Paying Tribute to the CPLs at Deshler

A southbound manifest freight passes beneath the signal bridge south of Deshler where the mainline becomes one track.

A southbound manifest freight passes beneath the signal bridge south of Deshler where the mainline becomes one track.

For the past few years, railroad photographers have been on a mission. The Class I railroads are replacing block signals on their mainline routes that have stood for decades.

In many instances, these signals represented an identity with a particular railroad. Think of the Baltimore & Ohio, for example and what comes to mind? Color position light signals.

Most of the former B&O mainlines still in service today are owned and operated by CSX. That company has made major strides in replacing the CPLs, but there remain pockets and routes where these iconic signals still guide trains to safe passage.

One such route is the Toledo Subdivision between its namesake city in Ohio and Cincinnati.

In Deshler, CPLs still stand guard on the mainline and the connecting tracks.

During a visit to Deshler in June, I made it a point to photograph CSX operations with the surviving CPLs.

I did not see any evidence that the replacement signals are poised to go up here, but that process could begin at any time and by the time I get to Deshler again the CPLs might be gone.

Article and Photographs by Craig Sanders

Union Pacific, the company, is one of the few things still around that is older than this CPL. Chances are, though, that this particular locomotive is far younger than the signal that it is about to pass.

Union Pacific, the company, is one of the few things still around that is older than this CPL. Chances are, though, that this particular locomotive is far younger than the signal that it is about to pass.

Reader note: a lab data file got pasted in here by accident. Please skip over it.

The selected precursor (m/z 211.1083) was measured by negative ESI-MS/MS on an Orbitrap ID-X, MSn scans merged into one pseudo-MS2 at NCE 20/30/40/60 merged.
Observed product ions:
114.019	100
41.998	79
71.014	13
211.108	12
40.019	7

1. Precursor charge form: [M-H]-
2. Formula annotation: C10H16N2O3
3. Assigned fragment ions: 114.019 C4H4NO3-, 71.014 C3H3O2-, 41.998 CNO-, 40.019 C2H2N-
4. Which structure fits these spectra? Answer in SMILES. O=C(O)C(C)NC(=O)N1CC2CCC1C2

An auto rack train is about to enter the Toledo Sub using of the three connecting tracks in Deshler.

An auto rack train is about to enter the Toledo Sub using of the three connecting tracks in Deshler.

Coming around the connection from the Willard Sub and onto the Toledo Sub.

Coming around the connection from the Willard Sub and onto the Toledo Sub.

I didn't get out here to get the head end of this southbound auto rack train coming past the signals south of Deshler. But I still liked the image I was able to capture.

I didn’t get out here to get the head end of this southbound auto rack train coming past the signals south of Deshler. But I still liked the image I was able to capture.

A local could not say how long this signal bridge has been in place. He could only say it has been there many, many years.

A local could not say how long this signal bridge has been in place. He could only say it has been there many, many years.

CPLs still guard the crossing of the Toledo Sub with the east-west route of the Chicago-Pittsburgh mainline. A northbound is about to pass the Deshler passenger station.

CPLs still guard the crossing of the Toledo Sub with the east-west route of the Chicago-Pittsburgh mainline. A northbound is about to pass the Deshler passenger station.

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One Response to “Paying Tribute to the CPLs at Deshler”

  1. Paul Woodring Says:

    The neat thing about the Northward Absolute Signal (NAS) at the beginning of the Deshler siding on the Toledo sub is that it can display two aspects that are not as common on B&O CPL signals as others (like the Approach Medium light – upper left side pilot light – on the Southward Absolute Signal (SAS) by the diamond and the Deshler station). The NAS Deshler siding signal can display Approach Slow (upper right pilot light), and Medium Approach Slow (lower right pilot light), both of which are yellow lights, not white, like the other pilot lights.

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